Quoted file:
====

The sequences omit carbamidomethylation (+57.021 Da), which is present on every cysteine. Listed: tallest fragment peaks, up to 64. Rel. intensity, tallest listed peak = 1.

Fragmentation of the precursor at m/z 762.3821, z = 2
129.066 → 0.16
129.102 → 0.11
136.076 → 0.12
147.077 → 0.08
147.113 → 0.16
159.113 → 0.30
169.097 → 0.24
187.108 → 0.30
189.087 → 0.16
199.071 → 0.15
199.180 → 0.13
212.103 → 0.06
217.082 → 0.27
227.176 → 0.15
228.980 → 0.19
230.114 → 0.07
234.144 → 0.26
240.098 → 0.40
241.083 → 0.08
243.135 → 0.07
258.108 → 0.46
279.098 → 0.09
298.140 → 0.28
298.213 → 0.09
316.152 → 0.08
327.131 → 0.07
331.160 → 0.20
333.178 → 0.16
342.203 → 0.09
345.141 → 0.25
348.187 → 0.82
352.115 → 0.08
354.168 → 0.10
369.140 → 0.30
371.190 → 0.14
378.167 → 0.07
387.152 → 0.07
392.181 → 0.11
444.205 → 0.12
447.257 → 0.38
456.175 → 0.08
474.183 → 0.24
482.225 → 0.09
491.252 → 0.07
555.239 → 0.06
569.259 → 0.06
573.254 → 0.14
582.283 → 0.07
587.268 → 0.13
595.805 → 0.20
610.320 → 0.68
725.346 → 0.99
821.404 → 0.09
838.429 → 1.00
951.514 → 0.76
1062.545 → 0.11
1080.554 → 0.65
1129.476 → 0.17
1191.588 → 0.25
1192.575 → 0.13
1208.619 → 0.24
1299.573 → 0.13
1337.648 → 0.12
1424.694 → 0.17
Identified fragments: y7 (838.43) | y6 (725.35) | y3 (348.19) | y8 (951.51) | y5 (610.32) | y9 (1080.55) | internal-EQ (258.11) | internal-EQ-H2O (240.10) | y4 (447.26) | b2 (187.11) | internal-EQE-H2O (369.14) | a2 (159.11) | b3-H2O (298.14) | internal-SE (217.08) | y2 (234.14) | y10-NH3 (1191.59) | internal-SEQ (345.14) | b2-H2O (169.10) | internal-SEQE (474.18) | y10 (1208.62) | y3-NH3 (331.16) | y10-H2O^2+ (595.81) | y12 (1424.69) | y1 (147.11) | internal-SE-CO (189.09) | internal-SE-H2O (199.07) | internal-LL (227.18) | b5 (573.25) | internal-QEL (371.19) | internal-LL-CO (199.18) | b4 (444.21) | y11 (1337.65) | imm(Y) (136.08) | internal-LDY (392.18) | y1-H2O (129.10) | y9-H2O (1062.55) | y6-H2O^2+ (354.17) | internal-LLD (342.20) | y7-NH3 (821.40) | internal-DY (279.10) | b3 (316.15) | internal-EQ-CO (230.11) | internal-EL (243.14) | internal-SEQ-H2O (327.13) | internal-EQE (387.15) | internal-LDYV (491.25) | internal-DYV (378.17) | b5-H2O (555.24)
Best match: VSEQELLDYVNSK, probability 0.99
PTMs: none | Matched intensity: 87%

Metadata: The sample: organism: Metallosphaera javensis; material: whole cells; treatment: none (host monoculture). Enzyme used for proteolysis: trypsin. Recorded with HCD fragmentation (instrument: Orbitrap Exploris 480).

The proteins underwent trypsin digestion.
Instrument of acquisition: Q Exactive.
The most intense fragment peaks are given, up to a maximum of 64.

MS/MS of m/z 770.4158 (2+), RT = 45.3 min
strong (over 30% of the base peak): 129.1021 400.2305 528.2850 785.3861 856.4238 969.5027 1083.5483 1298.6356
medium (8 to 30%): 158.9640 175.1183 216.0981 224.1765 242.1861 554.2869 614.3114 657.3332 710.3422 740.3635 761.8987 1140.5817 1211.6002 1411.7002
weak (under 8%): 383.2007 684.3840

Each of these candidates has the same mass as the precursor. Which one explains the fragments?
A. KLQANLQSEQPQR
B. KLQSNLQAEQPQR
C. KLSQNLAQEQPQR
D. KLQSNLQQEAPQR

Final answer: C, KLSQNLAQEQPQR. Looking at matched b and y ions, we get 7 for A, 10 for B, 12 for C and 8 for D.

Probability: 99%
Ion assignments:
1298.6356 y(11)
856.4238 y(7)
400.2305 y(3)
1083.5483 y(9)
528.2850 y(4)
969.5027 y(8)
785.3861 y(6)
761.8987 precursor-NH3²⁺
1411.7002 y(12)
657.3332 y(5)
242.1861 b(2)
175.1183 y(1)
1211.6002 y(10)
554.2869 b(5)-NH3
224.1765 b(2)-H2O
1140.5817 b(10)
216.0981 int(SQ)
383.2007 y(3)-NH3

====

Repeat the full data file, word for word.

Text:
The sequences omit carbamidomethylation (+57.021 Da), which is present on every cysteine. Listed: tallest fragment peaks, up to 64. Rel. intensity, tallest listed peak = 1.

Fragmentation of the precursor at m/z 762.3821, z = 2
129.066 → 0.16
129.102 → 0.11
136.076 → 0.12
147.077 → 0.08
147.113 → 0.16
159.113 → 0.30
169.097 → 0.24
187.108 → 0.30
189.087 → 0.16
199.071 → 0.15
199.180 → 0.13
212.103 → 0.06
217.082 → 0.27
227.176 → 0.15
228.980 → 0.19
230.114 → 0.07
234.144 → 0.26
240.098 → 0.40
241.083 → 0.08
243.135 → 0.07
258.108 → 0.46
279.098 → 0.09
298.140 → 0.28
298.213 → 0.09
316.152 → 0.08
327.131 → 0.07
331.160 → 0.20
333.178 → 0.16
342.203 → 0.09
345.141 → 0.25
348.187 → 0.82
352.115 → 0.08
354.168 → 0.10
369.140 → 0.30
371.190 → 0.14
378.167 → 0.07
387.152 → 0.07
392.181 → 0.11
444.205 → 0.12
447.257 → 0.38
456.175 → 0.08
474.183 → 0.24
482.225 → 0.09
491.252 → 0.07
555.239 → 0.06
569.259 → 0.06
573.254 → 0.14
582.283 → 0.07
587.268 → 0.13
595.805 → 0.20
610.320 → 0.68
725.346 → 0.99
821.404 → 0.09
838.429 → 1.00
951.514 → 0.76
1062.545 → 0.11
1080.554 → 0.65
1129.476 → 0.17
1191.588 → 0.25
1192.575 → 0.13
1208.619 → 0.24
1299.573 → 0.13
1337.648 → 0.12
1424.694 → 0.17
Identified fragments: y7 (838.43) | y6 (725.35) | y3 (348.19) | y8 (951.51) | y5 (610.32) | y9 (1080.55) | internal-EQ (258.11) | internal-EQ-H2O (240.10) | y4 (447.26) | b2 (187.11) | internal-EQE-H2O (369.14) | a2 (159.11) | b3-H2O (298.14) | internal-SE (217.08) | y2 (234.14) | y10-NH3 (1191.59) | internal-SEQ (345.14) | b2-H2O (169.10) | internal-SEQE (474.18) | y10 (1208.62) | y3-NH3 (331.16) | y10-H2O^2+ (595.81) | y12 (1424.69) | y1 (147.11) | internal-SE-CO (189.09) | internal-SE-H2O (199.07) | internal-LL (227.18) | b5 (573.25) | internal-QEL (371.19) | internal-LL-CO (199.18) | b4 (444.21) | y11 (1337.65) | imm(Y) (136.08) | internal-LDY (392.18) | y1-H2O (129.10) | y9-H2O (1062.55) | y6-H2O^2+ (354.17) | internal-LLD (342.20) | y7-NH3 (821.40) | internal-DY (279.10) | b3 (316.15) | internal-EQ-CO (230.11) | internal-EL (243.14) | internal-SEQ-H2O (327.13) | internal-EQE (387.15) | internal-LDYV (491.25) | internal-DYV (378.17) | b5-H2O (555.24)
Best match: VSEQELLDYVNSK, probability 0.99
PTMs: none | Matched intensity: 87%

Metadata: The sample: organism: Metallosphaera javensis; material: whole cells; treatment: none (host monoculture). Enzyme used for proteolysis: trypsin. Recorded with HCD fragmentation (instrument: Orbitrap Exploris 480).

The proteins underwent trypsin digestion.
Instrument of acquisition: Q Exactive.
The most intense fragment peaks are given, up to a maximum of 64.

MS/MS of m/z 770.4158 (2+), RT = 45.3 min
strong (over 30% of the base peak): 129.1021 400.2305 528.2850 785.3861 856.4238 969.5027 1083.5483 1298.6356
medium (8 to 30%): 158.9640 175.1183 216.0981 224.1765 242.1861 554.2869 614.3114 657.3332 710.3422 740.3635 761.8987 1140.5817 1211.6002 1411.7002
weak (under 8%): 383.2007 684.3840

Each of these candidates has the same mass as the precursor. Which one explains the fragments?
A. KLQANLQSEQPQR
B. KLQSNLQAEQPQR
C. KLSQNLAQEQPQR
D. KLQSNLQQEAPQR

Final answer: C, KLSQNLAQEQPQR. Looking at matched b and y ions, we get 7 for A, 10 for B, 12 for C and 8 for D.

Probability: 99%
Ion assignments:
1298.6356 y(11)
856.4238 y(7)
400.2305 y(3)
1083.5483 y(9)
528.2850 y(4)
969.5027 y(8)
785.3861 y(6)
761.8987 precursor-NH3²⁺
1411.7002 y(12)
657.3332 y(5)
242.1861 b(2)
175.1183 y(1)
1211.6002 y(10)
554.2869 b(5)-NH3
224.1765 b(2)-H2O
1140.5817 b(10)
216.0981 int(SQ)
383.2007 y(3)-NH3